Before and after telling it, Val framed this story with noble notions: We read stories from other times and places because we are otherwise doomed to commit the harm they warn against – to each other, to ourselves, to a hundred thousand human beings at once.
It occurs to me as I write this that I interviewed Val in a coffee shop on that day. He told his story over the clatter of ceramic cups, the hiss of espresso machines, and the strains of soft jazz that murmured out of the shop’s stereo system. When we were gathering all his photographs back into their albums and getting ready to leave, he said he hoped he hadn’t seen Japan for the last time. He talked about the places he remembered best, and wanted to see again. “Have you spent much time in Ginza?” he said.
* * *
I last talked to John Nathan in August. He was happy with the cover art for his translation of Meian, and with the incorporation of Shunsen Natori’s original drawings (from Meian’s serialization in the Asahi Shimbun) into the manuscript layout. The book, originally dedicated to Donald Richie, would now be dedicated to John’s son, Jeremiah, who had passed away in a free-diving accident in January. John was living in the Sierra Mountains at his second home, he said. He was hiking every day. He had also completed a detailed book proposal for a critical biography of Soseki in English, and had submitted it to his literary agent. Soseki’s absence from global literature’s pantheon called out for correction, he said. His rhetoric had come to resemble Val’s. “This feels at once very wonderful, and familiar, and new,” he said. “When I translated Ōe the first time, I had the same feeling, of the enormity of what I’d tried to do. And of course, that was almost nothing, if one thinks of it compared to Meian.”
Of Soseki in general, and of Meian in particular, the world may soon think better, or at least a little more. Edwin McClellan reversed his position on Meian before he died, acknowledging that he’d failed to see that it was likely Soseki’s shrewdest observation of modern anomie and self-centeredness. More recently, Reiko Abe Auestad published ‘Rereading Soseki: Three Early Twentieth Century Japanese Novels,’ a scholarly work that offered a more contemporary reading of Meian, and that examined the historiography surrounding its previous failure to engage western readers (including scholars, critics and translators). Because Soseki’s oeuvre shares a common task with critical theory (the critique of modernity), Soseki has also emerged as a preferred author for literary research among scholars influenced by the Chicago school of East Asian studies. And Soseki’s Botchan was published as a Penguin Classic in March. Most hopefully, The University of Michigan will host a Soseki conference in April, 2014. A single author conference is a rare event in East Asian studies. John Nathan will be the keynote speaker.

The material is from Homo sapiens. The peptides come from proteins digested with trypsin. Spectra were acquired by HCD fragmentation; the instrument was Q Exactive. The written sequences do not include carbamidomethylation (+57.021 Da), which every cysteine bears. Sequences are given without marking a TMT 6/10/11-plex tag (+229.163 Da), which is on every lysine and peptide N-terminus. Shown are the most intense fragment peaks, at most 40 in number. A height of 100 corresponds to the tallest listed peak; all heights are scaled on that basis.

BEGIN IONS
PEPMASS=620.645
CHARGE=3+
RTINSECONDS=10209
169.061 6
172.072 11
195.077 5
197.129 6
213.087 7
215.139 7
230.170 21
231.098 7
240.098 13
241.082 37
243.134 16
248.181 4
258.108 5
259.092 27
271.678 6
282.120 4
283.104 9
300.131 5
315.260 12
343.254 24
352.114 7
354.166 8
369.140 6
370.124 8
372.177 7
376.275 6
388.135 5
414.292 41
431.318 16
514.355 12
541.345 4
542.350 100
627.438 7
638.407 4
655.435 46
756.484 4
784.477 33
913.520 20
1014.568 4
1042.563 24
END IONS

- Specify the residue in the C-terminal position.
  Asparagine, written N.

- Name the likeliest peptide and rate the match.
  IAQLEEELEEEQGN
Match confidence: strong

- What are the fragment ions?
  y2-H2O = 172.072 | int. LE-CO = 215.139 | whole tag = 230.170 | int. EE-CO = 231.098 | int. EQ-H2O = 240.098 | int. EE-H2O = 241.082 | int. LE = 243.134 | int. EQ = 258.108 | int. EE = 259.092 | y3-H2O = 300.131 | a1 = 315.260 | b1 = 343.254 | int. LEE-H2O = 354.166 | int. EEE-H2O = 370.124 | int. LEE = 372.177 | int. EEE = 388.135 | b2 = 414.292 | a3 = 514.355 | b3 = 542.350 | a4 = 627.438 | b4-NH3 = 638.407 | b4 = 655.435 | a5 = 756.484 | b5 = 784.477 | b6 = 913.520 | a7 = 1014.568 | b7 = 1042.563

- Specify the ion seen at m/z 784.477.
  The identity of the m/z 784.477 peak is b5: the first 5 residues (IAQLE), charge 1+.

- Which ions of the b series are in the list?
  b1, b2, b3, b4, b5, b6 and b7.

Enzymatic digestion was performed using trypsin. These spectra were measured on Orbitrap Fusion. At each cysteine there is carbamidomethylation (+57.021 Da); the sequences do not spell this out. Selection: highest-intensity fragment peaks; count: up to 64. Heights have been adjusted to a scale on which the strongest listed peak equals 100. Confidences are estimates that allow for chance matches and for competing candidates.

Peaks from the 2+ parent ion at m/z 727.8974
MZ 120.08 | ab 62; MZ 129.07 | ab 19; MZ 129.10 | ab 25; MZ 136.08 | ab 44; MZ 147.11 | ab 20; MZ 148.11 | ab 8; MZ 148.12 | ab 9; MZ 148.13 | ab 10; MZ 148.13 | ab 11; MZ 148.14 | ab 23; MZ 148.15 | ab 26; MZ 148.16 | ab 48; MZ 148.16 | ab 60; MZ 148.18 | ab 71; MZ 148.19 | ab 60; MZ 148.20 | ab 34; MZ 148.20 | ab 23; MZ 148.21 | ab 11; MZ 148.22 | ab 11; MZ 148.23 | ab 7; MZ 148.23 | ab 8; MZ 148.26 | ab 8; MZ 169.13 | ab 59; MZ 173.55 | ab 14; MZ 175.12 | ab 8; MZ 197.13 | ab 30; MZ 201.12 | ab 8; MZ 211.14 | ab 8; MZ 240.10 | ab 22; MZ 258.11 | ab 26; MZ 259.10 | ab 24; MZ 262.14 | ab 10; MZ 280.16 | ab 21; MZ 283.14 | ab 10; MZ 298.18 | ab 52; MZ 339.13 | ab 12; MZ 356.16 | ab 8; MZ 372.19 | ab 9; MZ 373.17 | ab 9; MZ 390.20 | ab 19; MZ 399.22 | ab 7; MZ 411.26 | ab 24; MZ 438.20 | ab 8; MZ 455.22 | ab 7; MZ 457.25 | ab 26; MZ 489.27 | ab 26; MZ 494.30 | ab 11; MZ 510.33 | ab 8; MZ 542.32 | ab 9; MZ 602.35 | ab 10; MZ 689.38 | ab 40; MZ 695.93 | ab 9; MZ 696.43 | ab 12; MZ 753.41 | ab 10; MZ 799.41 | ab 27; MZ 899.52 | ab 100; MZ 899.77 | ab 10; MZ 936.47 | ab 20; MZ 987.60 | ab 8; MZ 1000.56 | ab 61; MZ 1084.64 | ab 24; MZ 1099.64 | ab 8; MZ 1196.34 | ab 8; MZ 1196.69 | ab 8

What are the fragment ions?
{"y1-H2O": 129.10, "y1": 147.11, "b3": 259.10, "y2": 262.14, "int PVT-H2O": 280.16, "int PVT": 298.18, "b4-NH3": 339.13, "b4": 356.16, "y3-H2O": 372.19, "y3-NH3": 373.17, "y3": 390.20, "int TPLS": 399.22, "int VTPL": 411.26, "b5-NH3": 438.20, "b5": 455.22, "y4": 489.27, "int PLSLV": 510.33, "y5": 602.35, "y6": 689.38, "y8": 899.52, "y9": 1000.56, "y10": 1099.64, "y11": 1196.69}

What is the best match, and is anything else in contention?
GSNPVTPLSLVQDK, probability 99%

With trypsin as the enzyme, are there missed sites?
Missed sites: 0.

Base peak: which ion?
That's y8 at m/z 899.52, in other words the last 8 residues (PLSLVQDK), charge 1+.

I spoke with Val again on Hiroshima Day, a year to the day since I’d met him. He had lost none of his buoyancy, and he bemoaned the growing assault on the Japanese constitution – including Article 9 – with characteristic vehemence. I mentioned that the Japanese military had chosen Hiroshima Day to unveil the largest naval vessel in the nation’s history. “That’s disgusting,” Val said. “Just disgusting.” He fairly spat the word. Vigor aside, what news he had to share was unhappy: his wife had taken a bad fall, and though she was now stable, her failing health had taken up most of the year since I’d seen him. He, too, at 86, was beginning to feel weak, and to suffer health complications.
Val had learned about John Nathan’s translation of Meian second hand. He was discouraged no one had talked to him about it, but glad the novel would receive renewed attention. He didn’t know that John had written about him in his memoir. I read him the passage. He was grateful, and spoke of John’s tremendous talent. “I’m sure John did a wonderful job,” he said. “If he’d talked to me, I might have had something to contribute. I would have been glad to.” We talked about the possibility that John’s translation might supplant his, by virtue of the built-in, academic readership Columbia attracts. “Maybe it will lead to a kind of Soseki renaissance,” he said. “I’ve had a good life, but I’d love a few more years. I’d like to be around for that.”
Dreux Richard is KJ’s In Translation Editor. He resides in New Zealand.